To the Members of the Alaska Legislature,
On behalf of National Taxpayers Union’s (NTU) Alaskan members, I urge you to reject the tax hikes proposed by Governor Bill Walker. Though there are many reasons Alaska is facing a serious budget deficit, the primary reason is the drop in oil prices. The decline in oil prices has benefited consumers, but it has put a strain on states dependent on oil revenue to fund government operations. Make no mistake, however, if the Legislature embraces these tax increases proposed by the Governor, hardworking Alaskans will be made poorer and the state’s economy will be less competitive.
Under the Governor’s income tax bills transmitted to the State Legislature (S.B. 134 and H.B. 250, respectively), Alaska would institute an income tax for the first time in its history. The plan would total six percent of the amount a citizen paid in federal income tax.
There are a number of problems with instituting an income tax. For starters, income taxes leave less money in the wallets of consumers who would otherwise spend, save, or invest it -- all positives for the economy. Further, Alaska’s status as one of just seven states without an income tax helps attract businesses and entrepreneurs to the state. Additionally, what happens to the income tax when oil prices rise, as they will surely do in the future? An income tax may be billed as a way to get through a budget deficit, but it will lead to larger, more intrusive and expensive government in the future.
The Governor submitted S.B. 131 and H.B. 248 that would, if enacted, dramatically increase taxes on alcohol in the Last Frontier. As the nonpartisan Tax Foundation notes, Alaska already has the highest tax on wine, the second highest tax on beer and one of the highest excise taxes on distilled spirits.
S.B. 131 and H.B. 248 would continue down the road of misguided fiscal policy by drastically raising already high excise taxes. Specifically, the Governor’s plan would double the tax on spirits from $12.80 per gallon to $25.60 per gallon, double the tax on beer from $1.07 per gallon to $2.14 per gallon, and double the tax on wine from $2.50 per gallon to $5.00 per gallon. These ill-advised and regressive excise tax hikes would hurt Alaska’s tourism and hospitality industries as well as its nascent craft distilling and brewing industries.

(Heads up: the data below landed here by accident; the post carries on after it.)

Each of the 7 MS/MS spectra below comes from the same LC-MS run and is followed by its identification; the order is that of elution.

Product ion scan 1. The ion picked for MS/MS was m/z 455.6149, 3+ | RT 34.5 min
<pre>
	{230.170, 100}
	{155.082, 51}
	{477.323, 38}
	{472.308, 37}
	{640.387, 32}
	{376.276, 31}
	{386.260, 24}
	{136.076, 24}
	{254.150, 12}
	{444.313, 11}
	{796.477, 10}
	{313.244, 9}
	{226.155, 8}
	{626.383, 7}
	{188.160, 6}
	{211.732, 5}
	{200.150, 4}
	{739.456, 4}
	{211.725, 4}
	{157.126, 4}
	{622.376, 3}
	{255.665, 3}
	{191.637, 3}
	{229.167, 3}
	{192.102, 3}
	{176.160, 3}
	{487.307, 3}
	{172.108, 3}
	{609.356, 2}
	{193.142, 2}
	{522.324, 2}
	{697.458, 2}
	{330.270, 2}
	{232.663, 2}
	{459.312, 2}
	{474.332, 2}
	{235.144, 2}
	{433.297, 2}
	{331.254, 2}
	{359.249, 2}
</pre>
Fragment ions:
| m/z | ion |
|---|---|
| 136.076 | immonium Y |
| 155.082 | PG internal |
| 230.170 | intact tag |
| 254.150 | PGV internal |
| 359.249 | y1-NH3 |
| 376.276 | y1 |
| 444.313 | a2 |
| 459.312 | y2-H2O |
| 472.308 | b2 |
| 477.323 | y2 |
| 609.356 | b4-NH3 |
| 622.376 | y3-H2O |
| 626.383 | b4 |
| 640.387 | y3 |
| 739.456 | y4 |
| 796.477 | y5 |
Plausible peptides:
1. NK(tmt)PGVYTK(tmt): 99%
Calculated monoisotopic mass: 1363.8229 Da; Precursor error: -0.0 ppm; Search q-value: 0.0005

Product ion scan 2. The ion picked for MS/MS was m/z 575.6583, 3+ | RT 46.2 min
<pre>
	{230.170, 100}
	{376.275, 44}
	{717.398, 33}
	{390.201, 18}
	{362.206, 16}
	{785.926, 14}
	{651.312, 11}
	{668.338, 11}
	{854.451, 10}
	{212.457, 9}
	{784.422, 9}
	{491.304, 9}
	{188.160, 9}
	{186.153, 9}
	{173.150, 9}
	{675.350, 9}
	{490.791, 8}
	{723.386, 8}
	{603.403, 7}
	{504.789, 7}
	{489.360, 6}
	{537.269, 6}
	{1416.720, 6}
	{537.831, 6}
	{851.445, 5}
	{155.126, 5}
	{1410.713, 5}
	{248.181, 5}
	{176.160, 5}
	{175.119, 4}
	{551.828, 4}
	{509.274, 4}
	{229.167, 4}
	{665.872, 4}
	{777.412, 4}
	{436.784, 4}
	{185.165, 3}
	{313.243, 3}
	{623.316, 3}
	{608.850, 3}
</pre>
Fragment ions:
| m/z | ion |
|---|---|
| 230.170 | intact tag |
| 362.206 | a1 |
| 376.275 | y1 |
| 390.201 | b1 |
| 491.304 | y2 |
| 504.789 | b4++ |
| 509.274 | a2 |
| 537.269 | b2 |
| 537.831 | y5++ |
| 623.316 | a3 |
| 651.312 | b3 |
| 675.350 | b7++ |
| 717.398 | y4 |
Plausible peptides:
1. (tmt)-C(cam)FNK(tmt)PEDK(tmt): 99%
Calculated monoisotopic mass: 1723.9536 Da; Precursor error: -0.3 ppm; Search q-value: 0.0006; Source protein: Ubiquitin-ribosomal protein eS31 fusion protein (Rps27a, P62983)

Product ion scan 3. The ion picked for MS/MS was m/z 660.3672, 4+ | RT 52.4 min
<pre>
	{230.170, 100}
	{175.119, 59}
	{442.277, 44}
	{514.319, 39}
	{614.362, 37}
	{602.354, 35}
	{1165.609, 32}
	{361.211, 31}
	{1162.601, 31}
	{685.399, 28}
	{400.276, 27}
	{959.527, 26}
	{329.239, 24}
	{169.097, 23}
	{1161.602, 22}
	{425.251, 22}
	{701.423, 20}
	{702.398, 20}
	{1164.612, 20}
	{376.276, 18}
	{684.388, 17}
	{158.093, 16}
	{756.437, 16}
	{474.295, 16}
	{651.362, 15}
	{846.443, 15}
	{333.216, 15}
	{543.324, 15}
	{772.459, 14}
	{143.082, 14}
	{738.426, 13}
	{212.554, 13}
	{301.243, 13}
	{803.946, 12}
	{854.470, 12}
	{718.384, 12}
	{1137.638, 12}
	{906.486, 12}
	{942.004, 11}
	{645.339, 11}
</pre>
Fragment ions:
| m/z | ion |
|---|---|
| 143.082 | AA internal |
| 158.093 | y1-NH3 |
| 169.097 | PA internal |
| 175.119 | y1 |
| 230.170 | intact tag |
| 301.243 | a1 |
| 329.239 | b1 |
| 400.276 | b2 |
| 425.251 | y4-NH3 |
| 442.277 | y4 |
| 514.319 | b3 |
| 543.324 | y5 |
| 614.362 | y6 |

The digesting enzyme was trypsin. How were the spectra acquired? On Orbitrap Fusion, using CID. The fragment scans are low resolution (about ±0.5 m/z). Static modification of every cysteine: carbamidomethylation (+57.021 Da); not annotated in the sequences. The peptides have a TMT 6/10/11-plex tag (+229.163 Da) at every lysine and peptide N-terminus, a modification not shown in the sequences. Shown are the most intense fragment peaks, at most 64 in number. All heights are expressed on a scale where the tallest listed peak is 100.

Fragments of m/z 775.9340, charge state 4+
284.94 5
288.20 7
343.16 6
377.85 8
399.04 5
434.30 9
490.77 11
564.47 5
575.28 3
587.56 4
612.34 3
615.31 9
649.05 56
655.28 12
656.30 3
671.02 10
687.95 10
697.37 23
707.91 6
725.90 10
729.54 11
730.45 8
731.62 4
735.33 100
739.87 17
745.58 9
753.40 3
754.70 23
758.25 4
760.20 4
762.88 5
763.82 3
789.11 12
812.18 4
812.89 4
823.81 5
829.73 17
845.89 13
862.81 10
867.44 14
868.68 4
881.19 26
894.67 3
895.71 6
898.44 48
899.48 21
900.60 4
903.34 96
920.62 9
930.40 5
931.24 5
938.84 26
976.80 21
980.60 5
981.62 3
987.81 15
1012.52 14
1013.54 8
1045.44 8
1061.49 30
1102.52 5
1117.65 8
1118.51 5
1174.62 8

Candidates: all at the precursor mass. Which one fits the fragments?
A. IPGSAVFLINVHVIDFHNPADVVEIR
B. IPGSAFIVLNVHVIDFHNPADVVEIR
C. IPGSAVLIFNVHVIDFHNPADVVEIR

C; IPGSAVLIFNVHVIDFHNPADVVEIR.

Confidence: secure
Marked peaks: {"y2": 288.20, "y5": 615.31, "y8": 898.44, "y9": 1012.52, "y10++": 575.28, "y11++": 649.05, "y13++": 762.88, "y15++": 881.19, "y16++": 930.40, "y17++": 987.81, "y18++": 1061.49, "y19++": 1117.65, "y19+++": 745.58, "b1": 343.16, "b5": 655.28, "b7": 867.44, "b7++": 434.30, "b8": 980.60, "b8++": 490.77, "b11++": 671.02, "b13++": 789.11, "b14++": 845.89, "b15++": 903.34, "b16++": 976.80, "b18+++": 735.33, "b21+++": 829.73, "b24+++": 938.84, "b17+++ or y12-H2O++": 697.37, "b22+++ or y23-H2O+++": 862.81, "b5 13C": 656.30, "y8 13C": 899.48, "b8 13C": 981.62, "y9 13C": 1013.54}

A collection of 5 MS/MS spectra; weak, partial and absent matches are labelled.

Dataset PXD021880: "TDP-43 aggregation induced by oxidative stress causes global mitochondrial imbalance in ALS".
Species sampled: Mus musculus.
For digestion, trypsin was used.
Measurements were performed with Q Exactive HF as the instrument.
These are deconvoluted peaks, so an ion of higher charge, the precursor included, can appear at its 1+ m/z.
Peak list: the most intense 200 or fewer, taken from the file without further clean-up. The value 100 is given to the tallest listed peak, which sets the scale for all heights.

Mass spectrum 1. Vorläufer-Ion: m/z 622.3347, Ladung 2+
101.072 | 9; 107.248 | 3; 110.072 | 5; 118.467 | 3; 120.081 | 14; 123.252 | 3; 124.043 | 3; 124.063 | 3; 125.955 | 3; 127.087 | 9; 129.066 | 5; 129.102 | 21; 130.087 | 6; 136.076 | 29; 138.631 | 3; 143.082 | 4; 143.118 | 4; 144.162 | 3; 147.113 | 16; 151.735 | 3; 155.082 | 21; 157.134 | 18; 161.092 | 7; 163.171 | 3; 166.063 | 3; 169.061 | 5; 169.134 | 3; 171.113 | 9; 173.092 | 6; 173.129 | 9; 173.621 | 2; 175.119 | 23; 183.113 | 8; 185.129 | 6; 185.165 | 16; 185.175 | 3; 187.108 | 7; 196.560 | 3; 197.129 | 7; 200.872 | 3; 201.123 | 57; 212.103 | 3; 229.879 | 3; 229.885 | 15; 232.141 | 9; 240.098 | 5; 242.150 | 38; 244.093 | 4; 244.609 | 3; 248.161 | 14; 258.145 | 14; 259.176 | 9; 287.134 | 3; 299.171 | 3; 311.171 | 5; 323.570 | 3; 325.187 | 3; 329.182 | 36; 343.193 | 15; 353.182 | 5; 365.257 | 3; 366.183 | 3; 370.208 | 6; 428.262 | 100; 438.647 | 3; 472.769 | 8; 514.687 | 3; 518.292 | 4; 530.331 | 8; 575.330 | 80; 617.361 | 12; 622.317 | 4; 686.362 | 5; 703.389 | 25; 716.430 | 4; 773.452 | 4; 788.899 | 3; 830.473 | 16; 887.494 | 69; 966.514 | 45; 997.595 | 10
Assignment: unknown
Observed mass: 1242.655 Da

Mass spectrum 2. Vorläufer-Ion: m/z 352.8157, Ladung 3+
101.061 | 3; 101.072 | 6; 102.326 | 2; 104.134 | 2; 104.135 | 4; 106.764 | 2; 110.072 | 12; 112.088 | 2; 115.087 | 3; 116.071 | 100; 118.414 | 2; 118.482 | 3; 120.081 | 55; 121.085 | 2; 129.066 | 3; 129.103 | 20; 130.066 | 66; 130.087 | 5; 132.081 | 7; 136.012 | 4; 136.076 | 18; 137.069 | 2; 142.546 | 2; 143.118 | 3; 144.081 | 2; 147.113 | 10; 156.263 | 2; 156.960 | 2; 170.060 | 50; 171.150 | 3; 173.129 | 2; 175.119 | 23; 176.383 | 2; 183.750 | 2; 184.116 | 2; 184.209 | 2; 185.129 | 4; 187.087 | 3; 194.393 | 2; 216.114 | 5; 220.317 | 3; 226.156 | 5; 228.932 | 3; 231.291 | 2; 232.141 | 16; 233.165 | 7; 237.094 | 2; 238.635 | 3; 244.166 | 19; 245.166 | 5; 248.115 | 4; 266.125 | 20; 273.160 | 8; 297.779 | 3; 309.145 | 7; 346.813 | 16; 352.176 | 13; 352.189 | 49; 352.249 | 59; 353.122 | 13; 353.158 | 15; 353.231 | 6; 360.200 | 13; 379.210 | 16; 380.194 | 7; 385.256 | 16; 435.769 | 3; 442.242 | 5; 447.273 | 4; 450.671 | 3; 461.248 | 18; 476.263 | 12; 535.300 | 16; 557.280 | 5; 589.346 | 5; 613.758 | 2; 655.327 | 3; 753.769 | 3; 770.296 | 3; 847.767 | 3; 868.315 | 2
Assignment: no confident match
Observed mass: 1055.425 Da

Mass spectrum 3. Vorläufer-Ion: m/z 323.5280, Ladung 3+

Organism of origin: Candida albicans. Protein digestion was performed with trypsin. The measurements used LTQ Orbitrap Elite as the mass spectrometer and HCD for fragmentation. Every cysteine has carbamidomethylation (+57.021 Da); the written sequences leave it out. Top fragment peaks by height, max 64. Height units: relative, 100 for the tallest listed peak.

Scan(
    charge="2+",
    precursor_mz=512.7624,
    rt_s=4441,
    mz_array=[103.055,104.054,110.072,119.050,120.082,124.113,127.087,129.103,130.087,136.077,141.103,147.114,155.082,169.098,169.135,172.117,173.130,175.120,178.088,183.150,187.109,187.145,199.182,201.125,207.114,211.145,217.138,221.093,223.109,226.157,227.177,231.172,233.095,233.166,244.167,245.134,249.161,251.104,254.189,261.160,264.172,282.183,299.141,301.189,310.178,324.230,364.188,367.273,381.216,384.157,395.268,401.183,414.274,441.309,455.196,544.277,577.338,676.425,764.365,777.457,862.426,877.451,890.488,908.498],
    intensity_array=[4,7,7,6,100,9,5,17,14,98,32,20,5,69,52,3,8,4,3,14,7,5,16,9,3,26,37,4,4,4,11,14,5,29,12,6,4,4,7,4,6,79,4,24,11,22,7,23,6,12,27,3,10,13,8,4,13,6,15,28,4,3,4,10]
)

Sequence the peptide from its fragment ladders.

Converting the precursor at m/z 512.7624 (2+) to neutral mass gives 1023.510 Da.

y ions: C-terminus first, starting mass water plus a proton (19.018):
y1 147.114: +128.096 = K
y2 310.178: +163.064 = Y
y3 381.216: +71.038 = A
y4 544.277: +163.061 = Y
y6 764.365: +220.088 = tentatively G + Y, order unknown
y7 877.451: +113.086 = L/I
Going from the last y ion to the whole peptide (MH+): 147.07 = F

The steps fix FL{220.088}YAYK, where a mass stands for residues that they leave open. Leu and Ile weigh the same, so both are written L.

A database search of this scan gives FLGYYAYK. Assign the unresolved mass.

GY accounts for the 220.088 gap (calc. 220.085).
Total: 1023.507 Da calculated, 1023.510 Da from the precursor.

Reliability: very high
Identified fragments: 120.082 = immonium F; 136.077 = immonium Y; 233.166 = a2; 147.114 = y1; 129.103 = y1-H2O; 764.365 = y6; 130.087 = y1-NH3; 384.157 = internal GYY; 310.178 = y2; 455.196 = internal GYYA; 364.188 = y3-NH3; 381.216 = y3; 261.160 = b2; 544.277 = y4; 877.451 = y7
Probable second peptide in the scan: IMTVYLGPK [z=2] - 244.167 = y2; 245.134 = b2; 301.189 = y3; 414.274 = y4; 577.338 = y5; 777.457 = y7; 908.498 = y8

The Governor also submitted S.B. 133 and H.B. 304 that would increase Alaska’s cigarette tax by $1.00 per pack. At $2.00 per pack, Alaska already levies the 12th highest tax on cigarettes in the country. The Governor’s proposal would make the cigarette tax the 8th highest statewide levy in the country.
Over the recent past, cities and other local governments have increased their tobacco taxes. In Juneau, for instance, the city levies a $3.00 per pack tax in addition to the statewide levy of $2.00 per pack. This means Juneau has the fifth highest combined state and local cigarette tax in the country. Adding an extra dollar onto the statewide levy would make the combined tax of $6.00 per pack second highest in the entire country – ahead of New York City and only behind Chicago. This is outrageous.
There are a number of problems with hiking cigarette taxes to fund government. For starters, cigarette taxes are highly regressive, affecting low income earners far more than high income earners. It is estimated that over half of adult smokers make less than 200 percent of the Federal Poverty Level. In other words, the tax hikes under consideration would hit particularly hard those Alaskans who can least afford to pay for them.
Finally, and perhaps most importantly, cigarette taxes usually yield far less revenue than initially projected; as the non-partisan National Conference of State Legislatures succinctly noted, “cigarette taxes are not a stable source of revenue.” A 2013 study by the National Taxpayers Union Foundation found that revenue projections were met in only 29 of 101 cases where cigarette and tobacco taxes were raised between 2001 and 2011. That same study concluded that over the same period, tobacco tax hikes were followed by other tax hikes nearly 70 percent of the time, usually after revenues failed to meet initial rosy projections.
An odd proposal in the Governor’s plan is encapsulated by S.B. 135 and H.B 251. These bills would increase the tax rates on fisheries from one percent to five percent, depending on the type of fishery. It is estimated that the seafood industry directly employs 63,000 hardworking Alaskans, meaning commercial fishing is the single largest employing industry in all of Alaska. Nearly 60 percent of all commercial landings nationwide are within Alaska.
The timing of this proposal is especially unwise. As part of the recent customs bill passed by Congress and signed by the president, Alaska Senator Dan Sullivan successfully included language requiring future free trade agreements negotiated by the United States Trade Representative to prioritize elimination of trade barriers to fisheries. The Trans Pacific Partnership and the Transatlantic Trade and Investment Partnership will go a long way toward liberalizing free trade in the commercial fishing market. With 95 percent of the world’s population living outside the United States, Alaska stands to be a major winner in the future commercial fishing market. Adding a tax on Alaska’s fisheries is a dreadful idea as the state stands upon the precipice of emerging as the true global leader in commercial fishing.
While NTU understands Alaska is currently in an unenviable fiscal position, drastic tax hikes would worsen economic conditions in your state and are not worthy of your support. Accordingly, NTU urges you to reject the tax increases put forward by Governor Walker.
Policy and Government Affairs Manager
To the Members of the Alaska Legislature,